Good times are here
It may be the season to be jolly, but Christmas has become so commercialised, with everyone focusing only on getting better presents than last year, they often forget the true meaning of Christmas. Even if you're not religious, it's important to remember that Christmas should be about giving, sharing and loving, and doing what we can to make the world a better place.
Here are some ideas to inspire you to be truly good this Christmas.
The gift of time
If you usually spend your Christmas holiday parked on the sofa, playing video games, maybe it's time to reassess your lifestyle. There are loads of charities that need volunteers, for everything from paperwork and cleaning to talking to the recipients and fund-raising. Check out handsonhongkong.org and www.volunteering-hk.org to see who you can help, and what you can do.
Or just think about people around you - it's very likely that your elderly neighbour would sometimes just like someone to talk to, or your young cousins need help with their homework. Giving your time makes other people's lives easier, and makes you feel great about yourself.
Christmas wouldn't be Christmas without some presents under the tree. But with our landfills overflowing and the hole in the ozone layer still growing, make sure the gifts you give aren't damaging the earth.
WWF has a range of eco-friendly gifts, such as traditional games made from wood from sustainable forests. Look for recycled and organic products, and go for locally made products where possible - if something hasn't been imported, it means it hasn't created a carbon footprint.
Don't forget the wrapping paper: instead of buying expensive, glossy paper that you'll just throw away, and might not even be recyclable, use magazines or newspapers - Young Post's colourful pages are perfect.
The gift of love
Not every child in the world, or even in Hong Kong, is lucky enough to have a loving family and a roof over their head. Instead of buying your friends or family another gift that's just going to gather dust, think about sponsoring a child in their name instead. The sponsorship can be global, with an organisation such as World Vision (www.worldvision.org), regional, with the Salvation Army's China programme (www.salvation.org.hk), or keep your focus closer to home and donate to Hong Kong children through groups such as Po Leung Kuk (www.poleungkuk.org.hk) or SKH St Christopher's Home (www.skhsch.org.hk).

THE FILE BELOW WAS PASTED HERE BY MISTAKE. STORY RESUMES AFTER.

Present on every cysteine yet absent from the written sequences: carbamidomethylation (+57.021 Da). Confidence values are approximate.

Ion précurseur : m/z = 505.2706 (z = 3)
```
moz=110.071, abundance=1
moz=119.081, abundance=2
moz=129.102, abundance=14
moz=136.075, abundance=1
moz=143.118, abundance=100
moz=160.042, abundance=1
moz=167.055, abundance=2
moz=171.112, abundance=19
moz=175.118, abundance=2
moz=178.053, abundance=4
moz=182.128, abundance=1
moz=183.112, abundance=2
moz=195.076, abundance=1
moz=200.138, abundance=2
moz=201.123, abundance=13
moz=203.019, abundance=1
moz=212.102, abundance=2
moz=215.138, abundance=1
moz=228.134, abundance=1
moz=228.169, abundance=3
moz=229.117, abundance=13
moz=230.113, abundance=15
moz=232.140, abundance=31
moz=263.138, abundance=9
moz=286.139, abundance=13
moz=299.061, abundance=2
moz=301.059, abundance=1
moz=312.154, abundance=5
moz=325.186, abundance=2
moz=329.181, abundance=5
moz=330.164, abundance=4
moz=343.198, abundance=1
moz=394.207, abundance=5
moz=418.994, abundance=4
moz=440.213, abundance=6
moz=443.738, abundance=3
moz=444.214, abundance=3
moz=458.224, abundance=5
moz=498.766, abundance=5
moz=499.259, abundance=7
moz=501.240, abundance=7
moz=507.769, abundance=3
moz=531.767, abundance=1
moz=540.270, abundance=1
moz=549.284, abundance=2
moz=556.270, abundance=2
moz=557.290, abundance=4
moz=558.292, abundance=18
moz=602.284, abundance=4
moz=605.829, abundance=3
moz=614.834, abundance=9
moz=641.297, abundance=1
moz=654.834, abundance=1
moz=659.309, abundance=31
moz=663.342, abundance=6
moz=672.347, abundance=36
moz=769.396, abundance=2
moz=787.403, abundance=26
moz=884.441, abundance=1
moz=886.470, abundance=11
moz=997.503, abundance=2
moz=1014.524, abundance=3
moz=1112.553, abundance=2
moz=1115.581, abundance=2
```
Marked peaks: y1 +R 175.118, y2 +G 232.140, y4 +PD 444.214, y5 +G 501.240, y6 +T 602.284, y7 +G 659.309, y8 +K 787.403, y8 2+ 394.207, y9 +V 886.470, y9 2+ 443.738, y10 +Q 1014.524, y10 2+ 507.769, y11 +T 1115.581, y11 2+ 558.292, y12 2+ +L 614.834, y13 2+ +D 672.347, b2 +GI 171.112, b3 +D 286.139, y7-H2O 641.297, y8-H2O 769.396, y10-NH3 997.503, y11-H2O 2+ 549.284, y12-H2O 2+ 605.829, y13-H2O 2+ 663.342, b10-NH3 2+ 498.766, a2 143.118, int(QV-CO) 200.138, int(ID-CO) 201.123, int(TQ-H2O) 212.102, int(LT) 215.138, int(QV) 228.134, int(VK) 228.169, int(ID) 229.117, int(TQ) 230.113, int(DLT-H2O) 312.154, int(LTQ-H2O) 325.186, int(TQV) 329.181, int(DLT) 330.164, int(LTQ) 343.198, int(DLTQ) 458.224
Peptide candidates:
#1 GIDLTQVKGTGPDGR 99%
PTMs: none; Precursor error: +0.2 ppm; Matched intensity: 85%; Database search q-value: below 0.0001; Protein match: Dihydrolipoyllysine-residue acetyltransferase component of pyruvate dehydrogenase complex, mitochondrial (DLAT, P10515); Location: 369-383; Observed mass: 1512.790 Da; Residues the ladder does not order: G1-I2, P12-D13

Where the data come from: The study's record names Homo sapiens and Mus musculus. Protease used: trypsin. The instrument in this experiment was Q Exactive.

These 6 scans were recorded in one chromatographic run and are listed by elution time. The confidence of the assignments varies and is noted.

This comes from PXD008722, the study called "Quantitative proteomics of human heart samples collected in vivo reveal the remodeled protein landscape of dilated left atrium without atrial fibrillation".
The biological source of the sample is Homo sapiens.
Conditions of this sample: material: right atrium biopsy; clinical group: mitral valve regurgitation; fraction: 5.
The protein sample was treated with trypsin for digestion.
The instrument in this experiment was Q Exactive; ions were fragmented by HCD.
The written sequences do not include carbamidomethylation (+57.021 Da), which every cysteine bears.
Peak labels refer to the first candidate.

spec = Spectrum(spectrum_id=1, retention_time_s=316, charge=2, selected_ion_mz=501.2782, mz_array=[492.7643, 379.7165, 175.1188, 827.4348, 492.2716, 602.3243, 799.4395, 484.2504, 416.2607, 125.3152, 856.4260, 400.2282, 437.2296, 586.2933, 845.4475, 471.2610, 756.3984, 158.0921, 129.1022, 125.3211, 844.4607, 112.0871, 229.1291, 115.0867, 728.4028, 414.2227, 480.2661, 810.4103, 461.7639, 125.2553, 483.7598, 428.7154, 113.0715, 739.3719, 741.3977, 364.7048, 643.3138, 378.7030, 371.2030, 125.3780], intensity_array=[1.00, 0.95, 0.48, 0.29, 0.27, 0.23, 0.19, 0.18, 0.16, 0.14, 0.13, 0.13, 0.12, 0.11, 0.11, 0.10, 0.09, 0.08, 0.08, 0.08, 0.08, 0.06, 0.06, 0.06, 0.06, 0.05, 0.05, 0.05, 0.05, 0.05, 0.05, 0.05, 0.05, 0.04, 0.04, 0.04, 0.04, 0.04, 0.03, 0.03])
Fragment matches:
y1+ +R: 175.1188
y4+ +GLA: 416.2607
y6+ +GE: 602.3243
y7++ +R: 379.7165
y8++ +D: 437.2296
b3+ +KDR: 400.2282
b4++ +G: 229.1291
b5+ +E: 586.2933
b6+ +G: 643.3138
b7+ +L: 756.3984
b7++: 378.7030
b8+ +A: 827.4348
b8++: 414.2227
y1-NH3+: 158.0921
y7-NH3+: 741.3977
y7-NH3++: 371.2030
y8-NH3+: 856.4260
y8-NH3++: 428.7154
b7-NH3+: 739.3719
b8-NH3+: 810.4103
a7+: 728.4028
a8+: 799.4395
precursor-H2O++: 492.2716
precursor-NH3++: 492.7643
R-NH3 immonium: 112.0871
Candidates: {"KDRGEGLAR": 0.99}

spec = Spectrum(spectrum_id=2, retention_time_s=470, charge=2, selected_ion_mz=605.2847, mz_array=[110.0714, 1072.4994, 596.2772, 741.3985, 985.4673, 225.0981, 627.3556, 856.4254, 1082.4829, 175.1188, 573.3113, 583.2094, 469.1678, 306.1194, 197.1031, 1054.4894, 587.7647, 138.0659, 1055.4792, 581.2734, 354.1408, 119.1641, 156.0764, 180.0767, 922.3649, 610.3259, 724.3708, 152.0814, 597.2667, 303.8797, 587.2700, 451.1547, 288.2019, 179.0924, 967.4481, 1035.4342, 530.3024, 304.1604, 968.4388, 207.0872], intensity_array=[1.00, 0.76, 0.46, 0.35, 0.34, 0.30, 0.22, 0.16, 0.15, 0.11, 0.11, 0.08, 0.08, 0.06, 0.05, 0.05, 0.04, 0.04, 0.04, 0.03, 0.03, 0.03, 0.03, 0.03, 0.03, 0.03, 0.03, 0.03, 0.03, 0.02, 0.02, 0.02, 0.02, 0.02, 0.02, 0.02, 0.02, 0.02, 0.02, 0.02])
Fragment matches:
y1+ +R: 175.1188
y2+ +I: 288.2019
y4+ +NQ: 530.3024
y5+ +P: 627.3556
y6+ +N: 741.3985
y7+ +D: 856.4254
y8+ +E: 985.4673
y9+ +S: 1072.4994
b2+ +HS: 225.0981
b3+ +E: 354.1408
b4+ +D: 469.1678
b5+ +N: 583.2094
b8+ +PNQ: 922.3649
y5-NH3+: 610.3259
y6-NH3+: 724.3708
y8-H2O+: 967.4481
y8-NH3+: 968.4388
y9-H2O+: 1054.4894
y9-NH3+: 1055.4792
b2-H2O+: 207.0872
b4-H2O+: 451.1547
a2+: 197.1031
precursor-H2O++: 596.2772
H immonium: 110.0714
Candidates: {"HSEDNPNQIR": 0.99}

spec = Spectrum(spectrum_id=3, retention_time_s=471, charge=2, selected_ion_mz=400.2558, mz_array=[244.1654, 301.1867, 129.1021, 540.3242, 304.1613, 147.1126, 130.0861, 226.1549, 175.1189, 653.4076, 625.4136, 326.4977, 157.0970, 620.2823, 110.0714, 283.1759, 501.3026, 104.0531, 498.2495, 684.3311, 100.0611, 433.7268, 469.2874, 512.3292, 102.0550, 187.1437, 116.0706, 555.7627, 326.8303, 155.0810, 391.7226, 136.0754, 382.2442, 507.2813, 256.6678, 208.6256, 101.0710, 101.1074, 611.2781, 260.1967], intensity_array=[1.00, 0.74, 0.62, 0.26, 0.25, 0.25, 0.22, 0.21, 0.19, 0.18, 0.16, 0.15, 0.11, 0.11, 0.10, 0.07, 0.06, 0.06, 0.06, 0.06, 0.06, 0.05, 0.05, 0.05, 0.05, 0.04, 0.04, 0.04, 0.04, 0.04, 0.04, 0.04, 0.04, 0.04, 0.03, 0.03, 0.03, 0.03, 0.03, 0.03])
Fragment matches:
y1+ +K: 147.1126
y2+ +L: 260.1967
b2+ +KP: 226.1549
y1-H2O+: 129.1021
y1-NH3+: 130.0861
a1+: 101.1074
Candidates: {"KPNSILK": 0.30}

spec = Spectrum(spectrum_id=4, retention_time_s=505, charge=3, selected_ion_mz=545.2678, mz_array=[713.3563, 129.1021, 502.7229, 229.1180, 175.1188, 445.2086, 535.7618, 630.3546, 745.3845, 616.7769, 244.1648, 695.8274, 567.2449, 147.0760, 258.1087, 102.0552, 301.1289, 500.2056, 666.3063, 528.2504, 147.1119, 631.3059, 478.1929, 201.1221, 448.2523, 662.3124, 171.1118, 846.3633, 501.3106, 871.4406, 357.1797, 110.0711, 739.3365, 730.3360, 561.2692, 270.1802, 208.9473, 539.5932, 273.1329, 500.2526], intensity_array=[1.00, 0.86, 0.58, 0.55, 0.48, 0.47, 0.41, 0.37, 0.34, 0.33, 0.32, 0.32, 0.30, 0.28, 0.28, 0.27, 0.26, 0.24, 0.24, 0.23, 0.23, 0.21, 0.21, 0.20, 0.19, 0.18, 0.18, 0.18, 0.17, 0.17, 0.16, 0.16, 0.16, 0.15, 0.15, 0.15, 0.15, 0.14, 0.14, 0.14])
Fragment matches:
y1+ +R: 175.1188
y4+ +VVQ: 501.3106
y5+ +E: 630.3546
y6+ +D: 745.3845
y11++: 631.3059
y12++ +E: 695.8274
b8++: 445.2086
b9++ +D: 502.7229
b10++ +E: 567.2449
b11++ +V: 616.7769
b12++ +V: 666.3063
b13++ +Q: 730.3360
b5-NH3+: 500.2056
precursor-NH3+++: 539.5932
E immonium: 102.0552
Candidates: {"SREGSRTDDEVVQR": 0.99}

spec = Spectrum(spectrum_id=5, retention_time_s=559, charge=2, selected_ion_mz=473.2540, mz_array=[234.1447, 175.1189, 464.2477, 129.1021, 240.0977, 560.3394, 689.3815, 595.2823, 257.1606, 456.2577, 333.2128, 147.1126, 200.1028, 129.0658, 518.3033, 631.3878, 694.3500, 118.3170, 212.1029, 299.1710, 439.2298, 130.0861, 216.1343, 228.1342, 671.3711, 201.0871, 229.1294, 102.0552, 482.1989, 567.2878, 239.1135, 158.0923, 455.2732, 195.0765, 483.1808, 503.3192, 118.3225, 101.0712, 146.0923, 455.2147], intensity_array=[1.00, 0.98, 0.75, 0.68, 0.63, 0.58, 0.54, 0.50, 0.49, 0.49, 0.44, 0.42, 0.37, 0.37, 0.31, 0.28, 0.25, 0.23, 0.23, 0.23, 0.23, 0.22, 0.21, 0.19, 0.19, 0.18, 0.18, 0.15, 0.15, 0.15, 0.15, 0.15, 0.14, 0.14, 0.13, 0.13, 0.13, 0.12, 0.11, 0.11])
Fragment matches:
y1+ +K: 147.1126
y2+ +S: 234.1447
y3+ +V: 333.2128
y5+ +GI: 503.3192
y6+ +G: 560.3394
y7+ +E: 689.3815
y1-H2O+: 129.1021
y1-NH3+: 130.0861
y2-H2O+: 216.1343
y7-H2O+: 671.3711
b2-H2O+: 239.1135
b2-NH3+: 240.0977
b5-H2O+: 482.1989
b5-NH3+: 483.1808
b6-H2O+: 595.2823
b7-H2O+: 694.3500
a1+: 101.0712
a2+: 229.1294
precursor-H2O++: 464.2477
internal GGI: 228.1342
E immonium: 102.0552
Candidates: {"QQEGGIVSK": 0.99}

Paws for the cause
If you're buying something for an animal-lover, consider adopting a polar bear, tiger or member of another endangered species. WWF has adoption packages that include a photo of the animal and a stuffed toy version of the creature you're helping to save.
Gifts that give back
If you're buying foodie gifts, check out what Fair Trade items are available. For example, buying Divine chocolate helps to improve the lives of the farmers who grow the cocoa. Local social enterprise Fairtaste (www.fairtaste.org) offers teas, coffees and snacks that not only taste delicious, they help to create a greener, more harmonious world.
It is also getting easier to find companies that donate products to those in need. For example, Toms makes comfy, casual shoes; for every pair you buy, another pair will be given to a needy child. The Body Shop is famous for its pioneering efforts in protecting the environment, fair trade, supporting HIV/Aids research and fighting domestic violence, all through the sales of its products. Local brand G.O.D. has worked with Kids4Kids to produce a set of funky placemats featuring art by children aged six to 17 with the theme 'My Hong Kong'. Proceeds will go to charity.
Get googling for other 'gifts that give back', and make someone's Christmas present twice as meaningful.